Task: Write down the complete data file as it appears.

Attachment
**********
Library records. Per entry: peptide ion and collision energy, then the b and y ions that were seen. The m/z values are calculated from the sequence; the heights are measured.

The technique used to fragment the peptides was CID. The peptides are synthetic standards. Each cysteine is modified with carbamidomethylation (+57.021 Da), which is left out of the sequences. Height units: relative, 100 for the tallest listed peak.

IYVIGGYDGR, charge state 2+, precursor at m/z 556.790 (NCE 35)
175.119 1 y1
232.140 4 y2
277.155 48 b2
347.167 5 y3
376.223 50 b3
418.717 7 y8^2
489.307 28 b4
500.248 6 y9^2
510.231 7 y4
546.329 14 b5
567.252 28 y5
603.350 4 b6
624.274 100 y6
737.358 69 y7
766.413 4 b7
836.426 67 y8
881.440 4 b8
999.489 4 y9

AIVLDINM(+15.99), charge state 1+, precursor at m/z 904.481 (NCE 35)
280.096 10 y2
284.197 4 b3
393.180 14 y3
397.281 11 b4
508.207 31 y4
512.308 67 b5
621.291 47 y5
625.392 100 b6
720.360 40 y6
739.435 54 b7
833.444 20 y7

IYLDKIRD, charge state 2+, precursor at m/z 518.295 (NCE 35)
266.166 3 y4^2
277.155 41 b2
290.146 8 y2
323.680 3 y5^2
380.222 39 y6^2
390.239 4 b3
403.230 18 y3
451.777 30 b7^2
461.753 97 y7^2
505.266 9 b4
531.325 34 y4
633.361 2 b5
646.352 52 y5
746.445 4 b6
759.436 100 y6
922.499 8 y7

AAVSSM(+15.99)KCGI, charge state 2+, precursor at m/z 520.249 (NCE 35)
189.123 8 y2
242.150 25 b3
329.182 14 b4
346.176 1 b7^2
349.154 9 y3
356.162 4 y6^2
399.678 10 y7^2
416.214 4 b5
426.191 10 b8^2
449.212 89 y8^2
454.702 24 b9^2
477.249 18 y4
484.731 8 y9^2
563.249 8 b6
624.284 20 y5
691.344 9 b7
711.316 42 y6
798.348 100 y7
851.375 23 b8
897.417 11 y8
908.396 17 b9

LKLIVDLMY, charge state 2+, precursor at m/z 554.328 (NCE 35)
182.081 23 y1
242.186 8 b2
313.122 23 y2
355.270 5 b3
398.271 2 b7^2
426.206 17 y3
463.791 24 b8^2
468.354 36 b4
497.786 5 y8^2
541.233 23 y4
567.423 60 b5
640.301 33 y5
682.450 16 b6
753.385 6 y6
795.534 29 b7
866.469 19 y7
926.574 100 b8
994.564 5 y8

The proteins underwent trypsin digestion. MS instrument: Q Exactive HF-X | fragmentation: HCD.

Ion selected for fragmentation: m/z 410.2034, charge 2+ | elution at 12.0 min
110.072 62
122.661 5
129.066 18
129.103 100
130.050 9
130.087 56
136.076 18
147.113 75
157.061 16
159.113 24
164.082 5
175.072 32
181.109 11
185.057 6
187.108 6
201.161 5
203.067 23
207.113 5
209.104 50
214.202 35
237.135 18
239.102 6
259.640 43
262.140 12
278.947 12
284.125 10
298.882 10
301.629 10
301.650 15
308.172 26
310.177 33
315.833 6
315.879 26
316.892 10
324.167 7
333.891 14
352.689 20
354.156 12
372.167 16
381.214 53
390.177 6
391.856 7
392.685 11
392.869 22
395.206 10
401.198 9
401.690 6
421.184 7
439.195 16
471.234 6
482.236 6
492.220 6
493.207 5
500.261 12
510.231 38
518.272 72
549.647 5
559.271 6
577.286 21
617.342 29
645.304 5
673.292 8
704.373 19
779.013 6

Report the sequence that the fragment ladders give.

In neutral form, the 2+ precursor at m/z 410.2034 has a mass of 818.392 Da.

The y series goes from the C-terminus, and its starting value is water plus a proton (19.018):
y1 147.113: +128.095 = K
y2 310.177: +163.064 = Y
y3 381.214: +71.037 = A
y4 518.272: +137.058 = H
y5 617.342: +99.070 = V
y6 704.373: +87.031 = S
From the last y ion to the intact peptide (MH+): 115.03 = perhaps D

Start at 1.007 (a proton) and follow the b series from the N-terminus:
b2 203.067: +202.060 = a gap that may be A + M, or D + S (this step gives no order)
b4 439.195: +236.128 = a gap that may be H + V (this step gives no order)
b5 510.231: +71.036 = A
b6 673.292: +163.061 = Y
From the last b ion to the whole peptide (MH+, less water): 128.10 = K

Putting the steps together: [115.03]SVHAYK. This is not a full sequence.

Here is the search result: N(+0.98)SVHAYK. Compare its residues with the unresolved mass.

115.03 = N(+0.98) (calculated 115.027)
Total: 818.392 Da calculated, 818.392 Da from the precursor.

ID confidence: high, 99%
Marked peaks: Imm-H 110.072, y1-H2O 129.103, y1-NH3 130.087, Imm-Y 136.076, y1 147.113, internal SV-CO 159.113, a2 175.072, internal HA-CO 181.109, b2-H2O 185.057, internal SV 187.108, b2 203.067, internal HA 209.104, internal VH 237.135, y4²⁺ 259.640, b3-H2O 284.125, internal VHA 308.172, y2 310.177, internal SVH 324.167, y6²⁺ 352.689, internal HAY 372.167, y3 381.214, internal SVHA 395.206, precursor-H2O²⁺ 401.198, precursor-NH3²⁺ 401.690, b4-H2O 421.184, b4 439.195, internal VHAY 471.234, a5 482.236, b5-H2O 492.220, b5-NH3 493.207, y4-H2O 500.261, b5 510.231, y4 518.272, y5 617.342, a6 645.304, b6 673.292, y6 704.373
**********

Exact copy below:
Library records. Per entry: peptide ion and collision energy, then the b and y ions that were seen. The m/z values are calculated from the sequence; the heights are measured.

The technique used to fragment the peptides was CID. The peptides are synthetic standards. Each cysteine is modified with carbamidomethylation (+57.021 Da), which is left out of the sequences. Height units: relative, 100 for the tallest listed peak.

IYVIGGYDGR, charge state 2+, precursor at m/z 556.790 (NCE 35)
175.119 1 y1
232.140 4 y2
277.155 48 b2
347.167 5 y3
376.223 50 b3
418.717 7 y8^2
489.307 28 b4
500.248 6 y9^2
510.231 7 y4
546.329 14 b5
567.252 28 y5
603.350 4 b6
624.274 100 y6
737.358 69 y7
766.413 4 b7
836.426 67 y8
881.440 4 b8
999.489 4 y9

AIVLDINM(+15.99), charge state 1+, precursor at m/z 904.481 (NCE 35)
280.096 10 y2
284.197 4 b3
393.180 14 y3
397.281 11 b4
508.207 31 y4
512.308 67 b5
621.291 47 y5
625.392 100 b6
720.360 40 y6
739.435 54 b7
833.444 20 y7

IYLDKIRD, charge state 2+, precursor at m/z 518.295 (NCE 35)
266.166 3 y4^2
277.155 41 b2
290.146 8 y2
323.680 3 y5^2
380.222 39 y6^2
390.239 4 b3
403.230 18 y3
451.777 30 b7^2
461.753 97 y7^2
505.266 9 b4
531.325 34 y4
633.361 2 b5
646.352 52 y5
746.445 4 b6
759.436 100 y6
922.499 8 y7

AAVSSM(+15.99)KCGI, charge state 2+, precursor at m/z 520.249 (NCE 35)
189.123 8 y2
242.150 25 b3
329.182 14 b4
346.176 1 b7^2
349.154 9 y3
356.162 4 y6^2
399.678 10 y7^2
416.214 4 b5
426.191 10 b8^2
449.212 89 y8^2
454.702 24 b9^2
477.249 18 y4
484.731 8 y9^2
563.249 8 b6
624.284 20 y5
691.344 9 b7
711.316 42 y6
798.348 100 y7
851.375 23 b8
897.417 11 y8
908.396 17 b9

LKLIVDLMY, charge state 2+, precursor at m/z 554.328 (NCE 35)
182.081 23 y1
242.186 8 b2
313.122 23 y2
355.270 5 b3
398.271 2 b7^2
426.206 17 y3
463.791 24 b8^2
468.354 36 b4
497.786 5 y8^2
541.233 23 y4
567.423 60 b5
640.301 33 y5
682.450 16 b6
753.385 6 y6
795.534 29 b7
866.469 19 y7
926.574 100 b8
994.564 5 y8

The proteins underwent trypsin digestion. MS instrument: Q Exactive HF-X | fragmentation: HCD.

Ion selected for fragmentation: m/z 410.2034, charge 2+ | elution at 12.0 min
110.072 62
122.661 5
129.066 18
129.103 100
130.050 9
130.087 56
136.076 18
147.113 75
157.061 16
159.113 24
164.082 5
175.072 32
181.109 11
185.057 6
187.108 6
201.161 5
203.067 23
207.113 5
209.104 50
214.202 35
237.135 18
239.102 6
259.640 43
262.140 12
278.947 12
284.125 10
298.882 10
301.629 10
301.650 15
308.172 26
310.177 33
315.833 6
315.879 26
316.892 10
324.167 7
333.891 14
352.689 20
354.156 12
372.167 16
381.214 53
390.177 6
391.856 7
392.685 11
392.869 22
395.206 10
401.198 9
401.690 6
421.184 7
439.195 16
471.234 6
482.236 6
492.220 6
493.207 5
500.261 12
510.231 38
518.272 72
549.647 5
559.271 6
577.286 21
617.342 29
645.304 5
673.292 8
704.373 19
779.013 6

Report the sequence that the fragment ladders give.

In neutral form, the 2+ precursor at m/z 410.2034 has a mass of 818.392 Da.

The y series goes from the C-terminus, and its starting value is water plus a proton (19.018):
y1 147.113: +128.095 = K
y2 310.177: +163.064 = Y
y3 381.214: +71.037 = A
y4 518.272: +137.058 = H
y5 617.342: +99.070 = V
y6 704.373: +87.031 = S
From the last y ion to the intact peptide (MH+): 115.03 = perhaps D

Start at 1.007 (a proton) and follow the b series from the N-terminus:
b2 203.067: +202.060 = a gap that may be A + M, or D + S (this step gives no order)
b4 439.195: +236.128 = a gap that may be H + V (this step gives no order)
b5 510.231: +71.036 = A
b6 673.292: +163.061 = Y
From the last b ion to the whole peptide (MH+, less water): 128.10 = K

Putting the steps together: [115.03]SVHAYK. This is not a full sequence.

Here is the search result: N(+0.98)SVHAYK. Compare its residues with the unresolved mass.

115.03 = N(+0.98) (calculated 115.027)
Total: 818.392 Da calculated, 818.392 Da from the precursor.

ID confidence: high, 99%
Marked peaks: Imm-H 110.072, y1-H2O 129.103, y1-NH3 130.087, Imm-Y 136.076, y1 147.113, internal SV-CO 159.113, a2 175.072, internal HA-CO 181.109, b2-H2O 185.057, internal SV 187.108, b2 203.067, internal HA 209.104, internal VH 237.135, y4²⁺ 259.640, b3-H2O 284.125, internal VHA 308.172, y2 310.177, internal SVH 324.167, y6²⁺ 352.689, internal HAY 372.167, y3 381.214, internal SVHA 395.206, precursor-H2O²⁺ 401.198, precursor-NH3²⁺ 401.690, b4-H2O 421.184, b4 439.195, internal VHAY 471.234, a5 482.236, b5-H2O 492.220, b5-NH3 493.207, y4-H2O 500.261, b5 510.231, y4 518.272, y5 617.342, a6 645.304, b6 673.292, y6 704.373